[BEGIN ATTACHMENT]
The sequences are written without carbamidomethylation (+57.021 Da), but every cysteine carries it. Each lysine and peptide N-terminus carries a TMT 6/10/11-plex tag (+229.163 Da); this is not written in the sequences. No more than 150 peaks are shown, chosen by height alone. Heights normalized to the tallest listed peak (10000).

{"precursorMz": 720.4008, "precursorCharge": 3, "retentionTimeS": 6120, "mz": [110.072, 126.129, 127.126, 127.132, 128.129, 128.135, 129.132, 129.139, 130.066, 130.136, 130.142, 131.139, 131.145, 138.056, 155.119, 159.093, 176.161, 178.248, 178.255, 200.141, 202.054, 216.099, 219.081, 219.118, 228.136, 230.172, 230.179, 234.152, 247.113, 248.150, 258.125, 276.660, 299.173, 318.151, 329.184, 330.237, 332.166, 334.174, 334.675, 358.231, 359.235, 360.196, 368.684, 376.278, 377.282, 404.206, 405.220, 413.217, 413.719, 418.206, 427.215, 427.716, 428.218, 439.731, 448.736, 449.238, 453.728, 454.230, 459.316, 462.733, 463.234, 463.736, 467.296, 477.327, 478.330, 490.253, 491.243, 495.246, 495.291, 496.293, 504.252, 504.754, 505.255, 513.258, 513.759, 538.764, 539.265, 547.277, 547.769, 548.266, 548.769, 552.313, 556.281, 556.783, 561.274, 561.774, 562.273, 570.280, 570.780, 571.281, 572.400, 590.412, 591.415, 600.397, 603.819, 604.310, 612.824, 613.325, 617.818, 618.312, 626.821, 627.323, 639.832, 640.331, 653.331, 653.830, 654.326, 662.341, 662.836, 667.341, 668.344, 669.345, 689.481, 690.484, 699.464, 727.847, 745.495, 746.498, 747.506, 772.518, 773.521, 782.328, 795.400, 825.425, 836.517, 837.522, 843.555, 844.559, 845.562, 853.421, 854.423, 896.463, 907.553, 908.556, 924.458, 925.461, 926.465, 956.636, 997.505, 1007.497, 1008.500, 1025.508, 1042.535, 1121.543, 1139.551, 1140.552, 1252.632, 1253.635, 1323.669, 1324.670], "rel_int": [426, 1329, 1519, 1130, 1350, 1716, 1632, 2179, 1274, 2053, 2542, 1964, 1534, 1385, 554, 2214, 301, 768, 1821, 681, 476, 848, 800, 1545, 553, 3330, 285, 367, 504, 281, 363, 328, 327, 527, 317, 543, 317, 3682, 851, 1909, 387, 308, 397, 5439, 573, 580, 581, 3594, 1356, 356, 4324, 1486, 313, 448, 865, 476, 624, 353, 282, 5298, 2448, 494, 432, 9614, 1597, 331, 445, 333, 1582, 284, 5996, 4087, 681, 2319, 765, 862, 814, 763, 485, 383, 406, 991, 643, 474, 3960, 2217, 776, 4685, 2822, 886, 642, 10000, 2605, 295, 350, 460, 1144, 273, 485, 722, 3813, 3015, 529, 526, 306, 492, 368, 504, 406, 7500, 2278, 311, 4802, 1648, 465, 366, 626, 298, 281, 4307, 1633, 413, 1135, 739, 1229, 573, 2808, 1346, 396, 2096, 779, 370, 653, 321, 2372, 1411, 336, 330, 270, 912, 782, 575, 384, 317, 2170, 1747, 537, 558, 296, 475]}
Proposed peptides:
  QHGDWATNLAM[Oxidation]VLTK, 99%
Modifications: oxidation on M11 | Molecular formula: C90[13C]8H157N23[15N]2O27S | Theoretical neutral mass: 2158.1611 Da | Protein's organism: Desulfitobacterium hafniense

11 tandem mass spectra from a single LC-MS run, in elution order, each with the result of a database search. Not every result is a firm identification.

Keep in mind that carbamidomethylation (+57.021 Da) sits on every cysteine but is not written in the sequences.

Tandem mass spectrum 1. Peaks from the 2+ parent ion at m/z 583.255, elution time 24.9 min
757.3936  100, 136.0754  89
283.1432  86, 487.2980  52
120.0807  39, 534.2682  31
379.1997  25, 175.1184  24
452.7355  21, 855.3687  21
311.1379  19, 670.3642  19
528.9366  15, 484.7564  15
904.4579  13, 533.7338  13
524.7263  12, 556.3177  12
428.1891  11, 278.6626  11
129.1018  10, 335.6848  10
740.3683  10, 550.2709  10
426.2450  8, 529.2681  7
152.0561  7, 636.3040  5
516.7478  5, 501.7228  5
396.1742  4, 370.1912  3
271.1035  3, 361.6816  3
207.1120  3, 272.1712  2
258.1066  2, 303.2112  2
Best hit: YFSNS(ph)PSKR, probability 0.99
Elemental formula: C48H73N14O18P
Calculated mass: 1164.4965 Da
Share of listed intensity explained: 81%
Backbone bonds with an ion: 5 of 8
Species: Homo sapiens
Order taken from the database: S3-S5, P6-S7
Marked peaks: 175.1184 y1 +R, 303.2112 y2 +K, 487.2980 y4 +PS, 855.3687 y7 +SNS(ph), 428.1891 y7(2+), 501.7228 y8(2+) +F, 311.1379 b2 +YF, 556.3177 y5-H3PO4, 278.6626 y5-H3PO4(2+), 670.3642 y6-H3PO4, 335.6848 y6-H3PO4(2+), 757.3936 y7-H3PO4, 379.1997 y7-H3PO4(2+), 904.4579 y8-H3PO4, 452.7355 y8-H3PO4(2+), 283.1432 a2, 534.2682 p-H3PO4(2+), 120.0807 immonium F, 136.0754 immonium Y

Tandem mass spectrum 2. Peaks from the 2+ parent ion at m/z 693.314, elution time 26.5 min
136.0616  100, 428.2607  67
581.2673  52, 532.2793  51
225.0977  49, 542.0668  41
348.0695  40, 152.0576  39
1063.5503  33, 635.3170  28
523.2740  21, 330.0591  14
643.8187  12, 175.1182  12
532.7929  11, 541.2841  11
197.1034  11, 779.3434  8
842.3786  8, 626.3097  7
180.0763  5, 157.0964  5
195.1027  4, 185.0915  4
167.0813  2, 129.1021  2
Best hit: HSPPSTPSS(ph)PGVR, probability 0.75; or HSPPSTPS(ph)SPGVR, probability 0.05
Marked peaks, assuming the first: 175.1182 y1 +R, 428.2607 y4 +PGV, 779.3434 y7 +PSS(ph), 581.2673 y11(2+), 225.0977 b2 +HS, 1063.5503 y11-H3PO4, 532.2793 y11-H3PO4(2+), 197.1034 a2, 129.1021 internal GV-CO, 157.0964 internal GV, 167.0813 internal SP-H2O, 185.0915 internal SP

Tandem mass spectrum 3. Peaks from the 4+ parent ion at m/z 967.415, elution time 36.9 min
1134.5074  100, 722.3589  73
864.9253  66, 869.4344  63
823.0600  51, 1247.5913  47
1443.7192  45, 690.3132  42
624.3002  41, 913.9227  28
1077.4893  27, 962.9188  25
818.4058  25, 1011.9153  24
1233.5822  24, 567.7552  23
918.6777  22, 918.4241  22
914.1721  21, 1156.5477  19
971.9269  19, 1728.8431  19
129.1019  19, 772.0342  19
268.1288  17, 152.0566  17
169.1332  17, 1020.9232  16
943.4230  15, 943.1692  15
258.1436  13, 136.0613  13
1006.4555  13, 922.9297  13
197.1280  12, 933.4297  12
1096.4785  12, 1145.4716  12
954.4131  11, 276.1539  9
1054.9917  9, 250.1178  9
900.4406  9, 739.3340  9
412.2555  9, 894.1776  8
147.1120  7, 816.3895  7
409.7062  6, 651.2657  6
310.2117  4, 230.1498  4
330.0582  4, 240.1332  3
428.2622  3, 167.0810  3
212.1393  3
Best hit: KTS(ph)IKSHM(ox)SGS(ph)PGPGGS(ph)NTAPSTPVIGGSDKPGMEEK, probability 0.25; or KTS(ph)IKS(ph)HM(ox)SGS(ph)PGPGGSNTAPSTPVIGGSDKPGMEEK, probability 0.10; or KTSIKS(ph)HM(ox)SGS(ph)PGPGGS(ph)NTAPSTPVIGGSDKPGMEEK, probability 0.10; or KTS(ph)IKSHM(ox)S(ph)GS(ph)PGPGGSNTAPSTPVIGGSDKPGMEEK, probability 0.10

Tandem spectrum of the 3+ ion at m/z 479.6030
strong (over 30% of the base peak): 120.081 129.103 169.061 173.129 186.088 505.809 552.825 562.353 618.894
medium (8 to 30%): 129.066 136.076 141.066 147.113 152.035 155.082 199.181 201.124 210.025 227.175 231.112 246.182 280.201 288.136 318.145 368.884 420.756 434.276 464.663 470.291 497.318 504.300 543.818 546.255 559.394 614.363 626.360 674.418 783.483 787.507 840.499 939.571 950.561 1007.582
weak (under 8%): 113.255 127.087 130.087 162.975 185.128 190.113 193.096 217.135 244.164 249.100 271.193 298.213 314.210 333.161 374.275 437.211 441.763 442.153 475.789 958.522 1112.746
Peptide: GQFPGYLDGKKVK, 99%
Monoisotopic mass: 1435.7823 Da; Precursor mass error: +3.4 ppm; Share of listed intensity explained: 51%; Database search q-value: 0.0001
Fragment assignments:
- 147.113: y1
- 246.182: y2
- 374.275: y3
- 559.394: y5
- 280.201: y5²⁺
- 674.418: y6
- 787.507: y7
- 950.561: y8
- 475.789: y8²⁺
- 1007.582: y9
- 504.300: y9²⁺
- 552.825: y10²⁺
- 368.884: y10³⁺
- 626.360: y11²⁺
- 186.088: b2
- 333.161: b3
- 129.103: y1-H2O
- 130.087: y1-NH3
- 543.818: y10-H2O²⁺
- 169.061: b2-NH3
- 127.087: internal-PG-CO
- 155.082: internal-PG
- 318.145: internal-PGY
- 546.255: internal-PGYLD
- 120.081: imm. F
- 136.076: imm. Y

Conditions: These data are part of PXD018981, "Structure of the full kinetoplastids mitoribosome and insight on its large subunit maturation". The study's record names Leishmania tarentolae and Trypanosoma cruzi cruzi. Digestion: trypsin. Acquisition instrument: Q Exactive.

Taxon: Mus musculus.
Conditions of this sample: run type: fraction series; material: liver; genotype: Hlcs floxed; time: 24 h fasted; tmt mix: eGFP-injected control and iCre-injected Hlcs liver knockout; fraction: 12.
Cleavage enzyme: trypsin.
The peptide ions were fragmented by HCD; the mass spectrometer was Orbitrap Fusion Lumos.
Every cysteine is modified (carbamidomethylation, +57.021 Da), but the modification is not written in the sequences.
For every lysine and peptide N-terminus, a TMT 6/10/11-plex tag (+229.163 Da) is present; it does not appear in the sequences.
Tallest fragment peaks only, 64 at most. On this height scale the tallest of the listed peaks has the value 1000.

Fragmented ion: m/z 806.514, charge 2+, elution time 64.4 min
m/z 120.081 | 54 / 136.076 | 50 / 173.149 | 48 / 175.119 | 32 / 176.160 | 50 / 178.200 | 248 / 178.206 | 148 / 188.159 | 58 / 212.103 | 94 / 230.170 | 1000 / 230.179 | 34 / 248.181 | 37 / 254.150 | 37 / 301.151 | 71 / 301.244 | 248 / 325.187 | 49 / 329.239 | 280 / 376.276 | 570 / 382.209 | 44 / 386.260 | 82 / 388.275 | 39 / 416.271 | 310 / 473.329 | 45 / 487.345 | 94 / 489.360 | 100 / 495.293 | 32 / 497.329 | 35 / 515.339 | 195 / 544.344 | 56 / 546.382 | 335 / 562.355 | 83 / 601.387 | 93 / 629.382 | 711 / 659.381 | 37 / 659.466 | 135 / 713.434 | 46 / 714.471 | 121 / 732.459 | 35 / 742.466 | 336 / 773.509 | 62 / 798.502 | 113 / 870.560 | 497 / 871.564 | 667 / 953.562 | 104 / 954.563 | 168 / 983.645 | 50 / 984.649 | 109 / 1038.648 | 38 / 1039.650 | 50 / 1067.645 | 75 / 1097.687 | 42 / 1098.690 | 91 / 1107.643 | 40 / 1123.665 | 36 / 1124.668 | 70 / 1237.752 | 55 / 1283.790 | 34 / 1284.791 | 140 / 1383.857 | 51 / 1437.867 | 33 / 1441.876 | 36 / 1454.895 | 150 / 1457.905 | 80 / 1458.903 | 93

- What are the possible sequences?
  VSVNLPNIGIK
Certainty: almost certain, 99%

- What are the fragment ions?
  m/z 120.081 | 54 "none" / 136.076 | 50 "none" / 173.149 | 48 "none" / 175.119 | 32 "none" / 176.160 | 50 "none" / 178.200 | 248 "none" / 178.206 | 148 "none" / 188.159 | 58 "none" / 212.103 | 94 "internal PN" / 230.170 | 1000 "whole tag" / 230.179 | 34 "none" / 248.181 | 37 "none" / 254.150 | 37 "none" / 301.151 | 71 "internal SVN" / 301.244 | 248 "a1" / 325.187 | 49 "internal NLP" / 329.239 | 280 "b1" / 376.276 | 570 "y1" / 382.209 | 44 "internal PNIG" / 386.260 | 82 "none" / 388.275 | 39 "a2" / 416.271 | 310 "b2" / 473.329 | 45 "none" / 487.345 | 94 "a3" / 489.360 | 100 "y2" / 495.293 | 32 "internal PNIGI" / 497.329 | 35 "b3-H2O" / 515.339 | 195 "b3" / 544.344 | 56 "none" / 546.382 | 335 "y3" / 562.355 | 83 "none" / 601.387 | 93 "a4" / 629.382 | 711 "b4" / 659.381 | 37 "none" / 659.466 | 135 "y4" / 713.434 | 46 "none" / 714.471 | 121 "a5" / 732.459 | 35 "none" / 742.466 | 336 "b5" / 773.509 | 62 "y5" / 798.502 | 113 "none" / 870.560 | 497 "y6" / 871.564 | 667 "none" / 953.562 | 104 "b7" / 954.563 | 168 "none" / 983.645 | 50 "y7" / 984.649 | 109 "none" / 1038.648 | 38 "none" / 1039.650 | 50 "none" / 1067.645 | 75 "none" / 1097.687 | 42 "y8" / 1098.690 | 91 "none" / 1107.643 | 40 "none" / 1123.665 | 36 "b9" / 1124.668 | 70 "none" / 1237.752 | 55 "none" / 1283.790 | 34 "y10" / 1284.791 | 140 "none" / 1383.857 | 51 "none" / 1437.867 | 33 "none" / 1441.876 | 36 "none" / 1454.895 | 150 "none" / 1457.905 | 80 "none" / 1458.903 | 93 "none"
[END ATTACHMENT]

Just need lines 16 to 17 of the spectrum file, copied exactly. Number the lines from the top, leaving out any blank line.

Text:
904.4579  13, 533.7338  13
524.7263  12, 556.3177  12